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Green Meteorite Found In Morocco May Be From Mercury 89

An anonymous reader writes in with news that a meteorite found in Morocco might be from Mercury. "The green rock found in Morocco last year may be the first known visitor from the solar system's innermost planet, according to meteorite scientist Anthony Irving, who unveiled the new findings this month at the 44th annual Lunar and Planetary Science Conference in The Woodlands, Texas. The study suggests that a space rock called NWA 7325 came from Mercury, and not an asteroid or Mars."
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Green Meteorite Found In Morocco May Be From Mercury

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  • Dumb Question: (Score:4, Interesting)

    by theVarangian ( 1948970 ) on Sunday March 31, 2013 @07:40PM (#43327295)
    Lets break up the inevitable flood of cheesy Kryptonite jokes... I am no expert in astrogeology but I can still see how it is possible to tell that a rock dropped to Earth from space, it will have signs of being heated during entry into the Earth's atmosphere etc... I can also see how there might be a difference between planetary rocks formed during geological processes under the influence of gravity and objects that formed in space. But how is it possible to prove beyond a doubt that a rock came from a particular planet/moon in the solar system?
  • by Medievalist ( 16032 ) on Monday April 01, 2013 @11:05AM (#43330867)

    But how is it possible to prove beyond a doubt that a rock came from a particular planet/moon in the solar system?

    Well, there's only one way, really. You go to that planet or moon, pick up a rock, and bring it home. We can prove beyond a doubt that the moon rocks the astronauts brought home did, in fact, come from Earth's moon. At least, that's where they most recently came from before coming to Earth.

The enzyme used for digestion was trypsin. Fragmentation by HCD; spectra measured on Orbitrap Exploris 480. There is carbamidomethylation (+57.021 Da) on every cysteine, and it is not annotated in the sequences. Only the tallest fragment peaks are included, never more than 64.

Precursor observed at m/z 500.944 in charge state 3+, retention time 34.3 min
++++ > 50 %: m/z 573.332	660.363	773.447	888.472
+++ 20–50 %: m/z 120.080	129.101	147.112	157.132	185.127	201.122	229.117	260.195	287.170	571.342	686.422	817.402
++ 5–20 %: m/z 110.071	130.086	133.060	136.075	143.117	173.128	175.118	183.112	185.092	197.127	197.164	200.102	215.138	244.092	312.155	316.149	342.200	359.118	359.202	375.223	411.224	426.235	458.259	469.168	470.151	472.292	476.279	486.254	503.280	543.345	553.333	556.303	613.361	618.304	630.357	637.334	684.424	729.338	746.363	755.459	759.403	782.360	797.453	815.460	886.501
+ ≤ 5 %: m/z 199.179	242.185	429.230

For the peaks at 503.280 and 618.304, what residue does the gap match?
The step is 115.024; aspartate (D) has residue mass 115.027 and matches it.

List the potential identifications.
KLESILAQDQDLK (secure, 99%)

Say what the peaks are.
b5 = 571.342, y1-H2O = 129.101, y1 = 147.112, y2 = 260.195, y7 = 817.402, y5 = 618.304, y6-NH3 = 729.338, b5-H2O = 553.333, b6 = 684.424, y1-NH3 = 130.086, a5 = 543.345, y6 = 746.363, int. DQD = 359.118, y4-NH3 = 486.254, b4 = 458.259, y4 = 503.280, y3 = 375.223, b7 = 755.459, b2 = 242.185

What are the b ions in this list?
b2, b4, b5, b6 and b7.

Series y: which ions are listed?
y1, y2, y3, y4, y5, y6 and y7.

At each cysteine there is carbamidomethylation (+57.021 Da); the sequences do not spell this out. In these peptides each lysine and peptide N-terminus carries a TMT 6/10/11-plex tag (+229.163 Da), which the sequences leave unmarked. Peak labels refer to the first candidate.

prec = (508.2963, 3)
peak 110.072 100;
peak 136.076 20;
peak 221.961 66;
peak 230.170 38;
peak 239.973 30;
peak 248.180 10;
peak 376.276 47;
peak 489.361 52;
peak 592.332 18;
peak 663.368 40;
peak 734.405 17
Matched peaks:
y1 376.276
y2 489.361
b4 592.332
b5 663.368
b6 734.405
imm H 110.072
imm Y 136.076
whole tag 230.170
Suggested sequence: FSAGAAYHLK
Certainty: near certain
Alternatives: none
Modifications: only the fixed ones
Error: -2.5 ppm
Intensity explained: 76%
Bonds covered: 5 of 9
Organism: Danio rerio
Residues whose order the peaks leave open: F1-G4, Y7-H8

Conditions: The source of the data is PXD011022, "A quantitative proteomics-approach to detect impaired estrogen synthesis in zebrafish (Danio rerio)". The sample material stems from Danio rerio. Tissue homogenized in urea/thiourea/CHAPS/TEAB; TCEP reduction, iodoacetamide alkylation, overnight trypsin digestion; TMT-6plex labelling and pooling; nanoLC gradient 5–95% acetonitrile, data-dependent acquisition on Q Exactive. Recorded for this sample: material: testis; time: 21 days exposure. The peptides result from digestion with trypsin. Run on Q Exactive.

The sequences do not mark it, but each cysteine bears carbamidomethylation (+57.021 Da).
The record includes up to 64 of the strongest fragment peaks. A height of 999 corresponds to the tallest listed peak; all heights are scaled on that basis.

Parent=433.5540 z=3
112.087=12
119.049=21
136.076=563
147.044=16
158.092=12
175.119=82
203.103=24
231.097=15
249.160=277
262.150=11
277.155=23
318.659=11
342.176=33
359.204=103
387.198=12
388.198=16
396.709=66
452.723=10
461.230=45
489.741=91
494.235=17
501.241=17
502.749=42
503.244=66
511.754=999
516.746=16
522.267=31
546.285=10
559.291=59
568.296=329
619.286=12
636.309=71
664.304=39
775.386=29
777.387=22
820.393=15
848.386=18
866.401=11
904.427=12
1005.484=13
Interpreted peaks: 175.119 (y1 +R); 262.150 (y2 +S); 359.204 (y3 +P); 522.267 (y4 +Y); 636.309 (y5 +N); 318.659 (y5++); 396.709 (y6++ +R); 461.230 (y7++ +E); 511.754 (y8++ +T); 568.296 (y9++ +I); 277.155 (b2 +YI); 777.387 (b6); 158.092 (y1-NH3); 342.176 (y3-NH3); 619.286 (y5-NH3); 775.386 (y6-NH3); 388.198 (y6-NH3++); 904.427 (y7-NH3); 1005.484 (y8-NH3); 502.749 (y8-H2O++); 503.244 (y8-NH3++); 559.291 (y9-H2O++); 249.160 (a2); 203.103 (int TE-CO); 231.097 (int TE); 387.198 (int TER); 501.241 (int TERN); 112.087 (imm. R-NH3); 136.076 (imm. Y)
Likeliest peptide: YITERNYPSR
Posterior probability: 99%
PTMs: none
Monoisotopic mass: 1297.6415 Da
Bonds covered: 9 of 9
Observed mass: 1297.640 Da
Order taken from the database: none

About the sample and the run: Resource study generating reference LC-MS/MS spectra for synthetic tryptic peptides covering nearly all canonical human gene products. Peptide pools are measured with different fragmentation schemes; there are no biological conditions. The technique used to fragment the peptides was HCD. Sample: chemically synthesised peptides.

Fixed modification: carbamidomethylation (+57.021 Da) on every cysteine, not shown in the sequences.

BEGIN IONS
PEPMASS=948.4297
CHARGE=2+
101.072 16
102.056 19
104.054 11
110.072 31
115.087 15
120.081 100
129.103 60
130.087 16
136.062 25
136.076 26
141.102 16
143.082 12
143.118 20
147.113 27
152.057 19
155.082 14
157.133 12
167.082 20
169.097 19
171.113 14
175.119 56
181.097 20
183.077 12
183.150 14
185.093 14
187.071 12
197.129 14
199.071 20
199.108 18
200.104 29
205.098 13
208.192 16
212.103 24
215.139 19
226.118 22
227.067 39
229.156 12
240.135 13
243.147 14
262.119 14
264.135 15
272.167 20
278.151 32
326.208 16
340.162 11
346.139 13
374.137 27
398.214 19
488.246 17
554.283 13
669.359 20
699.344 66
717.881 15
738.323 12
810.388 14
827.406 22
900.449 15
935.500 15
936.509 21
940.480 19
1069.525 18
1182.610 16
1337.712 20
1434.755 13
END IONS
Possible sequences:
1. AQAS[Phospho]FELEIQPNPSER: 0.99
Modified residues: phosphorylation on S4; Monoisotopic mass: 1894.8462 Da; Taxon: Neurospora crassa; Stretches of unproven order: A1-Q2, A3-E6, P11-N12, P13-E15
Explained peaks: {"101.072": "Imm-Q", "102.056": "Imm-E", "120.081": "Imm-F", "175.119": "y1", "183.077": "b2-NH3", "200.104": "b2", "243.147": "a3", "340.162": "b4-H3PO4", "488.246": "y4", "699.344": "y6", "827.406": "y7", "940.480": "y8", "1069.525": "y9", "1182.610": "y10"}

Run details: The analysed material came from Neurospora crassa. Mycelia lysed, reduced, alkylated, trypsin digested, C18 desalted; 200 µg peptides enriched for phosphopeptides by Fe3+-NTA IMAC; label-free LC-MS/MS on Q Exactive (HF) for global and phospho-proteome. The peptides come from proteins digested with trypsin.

However, in "Science Journalism" which is something loosely inspired by sloppy research and egregious overstatements made by scientists while pumping for grants and attention, if a rock has characteristics that resemble the characteristics of rocks found on some other planet or moon, we confidently state that it came from there. It's called "leaping to conclusions", and misrepresenting hypotheses in this way is a big industry that forms the basis of Science Journalism.

    Take the Big Bang theory for an example. We have a working theory, based on a real observation (that all matter we can detect appears to be expanding outwards from a point) and nobody has come up with a better explanation (yet) so in the world of Science Journalism it's an incontrovertible fact that all matter was once contained in a single point. See how that works? You just jump straight from "this is an idea that represents a possibility, which we can work with" to "this is absolute truth that only heretics and savages don't worship".

    It's this kind of abandonment of logic and reason, and the substitution of pseudo-scientific dogma for true skepticism or conditional belief, that allows stuff like global warming denialism to prosper. You deflect the conversation from what's reasonable and logically provable to a discussion of the relative stature of the priests, er, I meant scientists, and their religious, er, I meant political affiliations. Evidence be damned, I have magazines.

Marvelous! The super-user's going to boot me! What a finely tuned response to the situation!